CINCINNATI — Republican presidential campaigning in Ohio is starting to warm up after months of little activity, while polls have indicated a volatile race.
Ohio, with 66 delegates at stake, offers the second-most behind Georgia among 10 states with a primary or caucus on March 6, dubbed “Super Tuesday.”
Former Massachusetts Gov. Mitt Romney is booked for a county Republican Party’s Feb.16 dinner in suburban Cleveland, while former Pennsylvania Sen. Rick Santorum is speaking Feb. 18 at the Ohio Christian Alliance in Columbus and to the county GOP in Akron. Former House Speaker Newt Gingrich and Texas Rep. Ron Paul also will compete for Ohio delegates.
Polls in recent months have shown Romney and Gingrich seesawing for the lead in Ohio, with Santorum making a charge. Paul has consistently trailed, but has a loyal base of supporters across the state.
Miami University political science professor Philip Russo sees Ohio as “a big prize” and key test for those trying to become the nominee against Democrat Barack Obama, who carried the swing state in 2008 after George W. Bush carried it twice.
Besides the delegates, “Ohio is also a microcosm of national politics — the economic issues facing Ohioans, high unemployment, the polarization between parties, as well as infighting among the parties. We’ve got it all here right now,” Russo said.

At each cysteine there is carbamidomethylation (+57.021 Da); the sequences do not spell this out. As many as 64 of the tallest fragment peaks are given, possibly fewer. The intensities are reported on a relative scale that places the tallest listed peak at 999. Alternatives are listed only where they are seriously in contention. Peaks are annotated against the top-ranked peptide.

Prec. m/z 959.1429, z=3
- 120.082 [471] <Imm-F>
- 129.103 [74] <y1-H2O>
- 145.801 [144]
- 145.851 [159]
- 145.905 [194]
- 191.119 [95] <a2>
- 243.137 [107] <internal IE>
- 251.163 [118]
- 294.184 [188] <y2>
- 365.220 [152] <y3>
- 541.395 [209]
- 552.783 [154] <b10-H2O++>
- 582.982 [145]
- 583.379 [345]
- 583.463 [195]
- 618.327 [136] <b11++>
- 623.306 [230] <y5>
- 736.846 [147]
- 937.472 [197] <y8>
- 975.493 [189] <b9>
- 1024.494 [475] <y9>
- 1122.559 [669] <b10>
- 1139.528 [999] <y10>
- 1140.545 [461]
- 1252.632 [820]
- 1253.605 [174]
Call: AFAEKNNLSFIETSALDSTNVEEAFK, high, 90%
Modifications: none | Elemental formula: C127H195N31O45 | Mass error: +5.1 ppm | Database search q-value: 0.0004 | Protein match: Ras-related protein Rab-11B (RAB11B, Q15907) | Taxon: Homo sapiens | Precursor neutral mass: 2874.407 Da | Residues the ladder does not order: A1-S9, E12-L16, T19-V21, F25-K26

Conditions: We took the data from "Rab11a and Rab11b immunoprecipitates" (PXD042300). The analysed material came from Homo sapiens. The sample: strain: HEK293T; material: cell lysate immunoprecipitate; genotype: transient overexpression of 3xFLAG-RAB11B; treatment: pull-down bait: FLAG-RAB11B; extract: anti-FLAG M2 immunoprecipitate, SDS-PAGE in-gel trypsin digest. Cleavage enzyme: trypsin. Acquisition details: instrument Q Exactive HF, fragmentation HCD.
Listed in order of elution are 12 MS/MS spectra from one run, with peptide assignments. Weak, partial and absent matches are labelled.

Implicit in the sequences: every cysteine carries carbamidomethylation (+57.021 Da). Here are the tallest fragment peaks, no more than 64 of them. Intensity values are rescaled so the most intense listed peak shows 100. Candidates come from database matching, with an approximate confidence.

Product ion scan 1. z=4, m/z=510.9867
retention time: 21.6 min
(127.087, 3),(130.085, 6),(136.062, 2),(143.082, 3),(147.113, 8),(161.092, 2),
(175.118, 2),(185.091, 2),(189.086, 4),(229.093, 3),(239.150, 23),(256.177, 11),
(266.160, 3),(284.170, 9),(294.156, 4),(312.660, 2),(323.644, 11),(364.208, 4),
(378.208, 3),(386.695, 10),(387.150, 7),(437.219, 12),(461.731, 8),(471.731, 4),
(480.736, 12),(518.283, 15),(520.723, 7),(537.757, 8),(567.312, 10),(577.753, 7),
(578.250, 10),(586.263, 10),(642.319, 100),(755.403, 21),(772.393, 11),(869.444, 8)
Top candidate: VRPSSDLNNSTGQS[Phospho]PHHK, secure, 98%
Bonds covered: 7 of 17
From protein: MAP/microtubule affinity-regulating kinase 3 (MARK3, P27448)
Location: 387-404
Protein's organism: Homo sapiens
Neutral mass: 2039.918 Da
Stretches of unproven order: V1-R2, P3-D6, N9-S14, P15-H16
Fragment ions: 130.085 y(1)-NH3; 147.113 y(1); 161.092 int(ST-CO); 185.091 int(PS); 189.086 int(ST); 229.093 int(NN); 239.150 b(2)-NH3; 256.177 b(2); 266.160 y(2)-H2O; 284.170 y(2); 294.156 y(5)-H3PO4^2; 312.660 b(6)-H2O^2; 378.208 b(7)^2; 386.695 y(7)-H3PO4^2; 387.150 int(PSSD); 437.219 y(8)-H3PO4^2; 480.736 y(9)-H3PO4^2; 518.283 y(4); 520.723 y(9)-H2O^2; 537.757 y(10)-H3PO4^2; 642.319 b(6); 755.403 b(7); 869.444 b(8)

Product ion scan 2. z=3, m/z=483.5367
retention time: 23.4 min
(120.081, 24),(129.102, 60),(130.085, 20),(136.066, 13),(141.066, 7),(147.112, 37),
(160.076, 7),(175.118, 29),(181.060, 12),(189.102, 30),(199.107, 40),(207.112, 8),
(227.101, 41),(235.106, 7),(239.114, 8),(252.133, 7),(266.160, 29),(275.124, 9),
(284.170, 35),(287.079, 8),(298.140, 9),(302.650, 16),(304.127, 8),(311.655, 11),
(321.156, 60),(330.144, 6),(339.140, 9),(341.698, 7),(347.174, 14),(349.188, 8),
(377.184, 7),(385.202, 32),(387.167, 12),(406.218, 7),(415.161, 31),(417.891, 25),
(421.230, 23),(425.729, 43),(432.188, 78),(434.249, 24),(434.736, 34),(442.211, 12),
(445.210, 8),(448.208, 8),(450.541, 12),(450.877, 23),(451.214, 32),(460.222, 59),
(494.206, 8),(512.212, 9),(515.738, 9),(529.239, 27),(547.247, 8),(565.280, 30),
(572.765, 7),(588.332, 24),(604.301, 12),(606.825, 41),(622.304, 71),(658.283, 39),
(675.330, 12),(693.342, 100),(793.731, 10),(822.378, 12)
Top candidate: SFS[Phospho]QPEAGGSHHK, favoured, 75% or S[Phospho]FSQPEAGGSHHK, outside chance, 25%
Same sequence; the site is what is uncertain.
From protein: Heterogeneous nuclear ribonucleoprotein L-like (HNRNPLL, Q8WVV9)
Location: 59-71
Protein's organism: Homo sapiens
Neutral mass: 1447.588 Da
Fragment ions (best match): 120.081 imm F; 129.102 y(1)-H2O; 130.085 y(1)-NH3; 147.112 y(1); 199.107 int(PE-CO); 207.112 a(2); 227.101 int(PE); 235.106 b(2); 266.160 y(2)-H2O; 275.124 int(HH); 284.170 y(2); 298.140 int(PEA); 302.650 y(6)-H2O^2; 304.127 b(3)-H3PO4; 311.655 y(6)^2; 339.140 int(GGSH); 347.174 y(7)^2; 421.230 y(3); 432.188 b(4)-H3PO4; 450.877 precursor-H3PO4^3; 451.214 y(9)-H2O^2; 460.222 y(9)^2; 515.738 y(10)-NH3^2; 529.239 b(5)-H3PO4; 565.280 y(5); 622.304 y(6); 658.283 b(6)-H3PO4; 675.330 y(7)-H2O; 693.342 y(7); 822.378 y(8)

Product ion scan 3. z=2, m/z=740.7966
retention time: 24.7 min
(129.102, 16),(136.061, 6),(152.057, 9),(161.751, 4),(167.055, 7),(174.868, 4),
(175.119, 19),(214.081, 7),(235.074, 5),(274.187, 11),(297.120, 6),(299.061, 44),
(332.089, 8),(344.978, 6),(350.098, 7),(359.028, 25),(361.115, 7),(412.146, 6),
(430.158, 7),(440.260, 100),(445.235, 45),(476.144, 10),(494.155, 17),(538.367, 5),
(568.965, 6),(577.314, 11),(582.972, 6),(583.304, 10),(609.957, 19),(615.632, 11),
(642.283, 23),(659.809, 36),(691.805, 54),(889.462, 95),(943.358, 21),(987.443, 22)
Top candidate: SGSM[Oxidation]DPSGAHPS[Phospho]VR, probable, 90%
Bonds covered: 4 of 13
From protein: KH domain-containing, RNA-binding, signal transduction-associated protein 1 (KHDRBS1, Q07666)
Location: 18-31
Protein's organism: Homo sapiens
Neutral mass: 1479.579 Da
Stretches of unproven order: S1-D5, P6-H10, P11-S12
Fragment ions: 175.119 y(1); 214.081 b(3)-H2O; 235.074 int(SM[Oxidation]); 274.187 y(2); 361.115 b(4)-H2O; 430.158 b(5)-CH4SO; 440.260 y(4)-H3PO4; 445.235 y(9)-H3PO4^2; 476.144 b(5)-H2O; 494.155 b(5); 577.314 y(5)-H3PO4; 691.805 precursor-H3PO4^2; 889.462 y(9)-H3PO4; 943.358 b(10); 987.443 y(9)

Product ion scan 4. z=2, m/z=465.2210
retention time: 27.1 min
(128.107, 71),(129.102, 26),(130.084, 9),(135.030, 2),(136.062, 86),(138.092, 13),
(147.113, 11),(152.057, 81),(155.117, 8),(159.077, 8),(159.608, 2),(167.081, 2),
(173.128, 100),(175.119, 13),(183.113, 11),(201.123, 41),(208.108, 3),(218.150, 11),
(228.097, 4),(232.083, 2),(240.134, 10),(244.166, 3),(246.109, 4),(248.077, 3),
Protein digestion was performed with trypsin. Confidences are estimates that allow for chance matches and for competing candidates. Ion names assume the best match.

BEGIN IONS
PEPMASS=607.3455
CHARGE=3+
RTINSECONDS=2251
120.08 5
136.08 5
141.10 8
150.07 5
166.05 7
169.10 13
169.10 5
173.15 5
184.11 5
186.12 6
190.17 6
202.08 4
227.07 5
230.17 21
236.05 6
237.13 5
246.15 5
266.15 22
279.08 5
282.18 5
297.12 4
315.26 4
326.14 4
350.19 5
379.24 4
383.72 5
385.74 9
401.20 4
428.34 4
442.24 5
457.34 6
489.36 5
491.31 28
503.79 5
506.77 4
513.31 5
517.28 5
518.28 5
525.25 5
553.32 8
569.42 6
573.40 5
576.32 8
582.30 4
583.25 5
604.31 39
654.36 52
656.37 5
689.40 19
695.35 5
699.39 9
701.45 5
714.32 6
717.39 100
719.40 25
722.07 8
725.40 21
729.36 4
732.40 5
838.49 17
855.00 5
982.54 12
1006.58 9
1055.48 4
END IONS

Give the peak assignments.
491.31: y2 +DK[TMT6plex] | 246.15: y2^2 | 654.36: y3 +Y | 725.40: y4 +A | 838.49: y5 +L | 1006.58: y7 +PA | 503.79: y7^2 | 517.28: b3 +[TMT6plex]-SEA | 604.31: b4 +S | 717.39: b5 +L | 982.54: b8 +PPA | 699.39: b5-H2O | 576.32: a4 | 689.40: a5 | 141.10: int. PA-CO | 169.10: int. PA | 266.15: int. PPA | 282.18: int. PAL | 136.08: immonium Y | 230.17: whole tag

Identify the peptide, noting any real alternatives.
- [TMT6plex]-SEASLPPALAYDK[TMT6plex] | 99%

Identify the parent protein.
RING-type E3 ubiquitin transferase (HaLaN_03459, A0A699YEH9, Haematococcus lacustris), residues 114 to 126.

Gingrich supporter Chris Lowe is looking forward to seeing the candidates focus on Ohio. The 28-year-old Gallipolis resident thinks Gingrich has a clear message and likes his background with the Contract With America, the policy agenda he pushed through Congress in his first 100 days as House speaker in the 1990s.
“I hope to see more campaigning, more signs, more involving Ohio in the discussions,” said Lowe, who has been connecting with other Gingrich supporters in the state through social media.
Georgia, where Gingrich built his congressional career, and its neighbor Tennessee also vote March 6, as he tries to rebound from Romney’s lopsided victory in Florida and what’s expected to be a rough string of February contests.
Russo thinks Ohio is particularly important for Romney, who grew up in neighboring Michigan where his late father was governor. Romney also got an early endorsement from U.S. Sen. Rob Portman, one of the state’s three leading Republican officeholders.
Portman said Romney’s Florida victory shows he has the diverse appeal to reach independents and other swing voters who will decide states such as Ohio in November.
House Speaker John Boehner of Ohio is remaining neutral, while Republican Gov. John Kasich said this week he doesn’t have any plans at this point to make an endorsement.
“Just get a nominee, and hopefully they’ll have good plans for job creation, plain and simple,” Kasich told The Associated Press.
Early voting in Ohio began this week.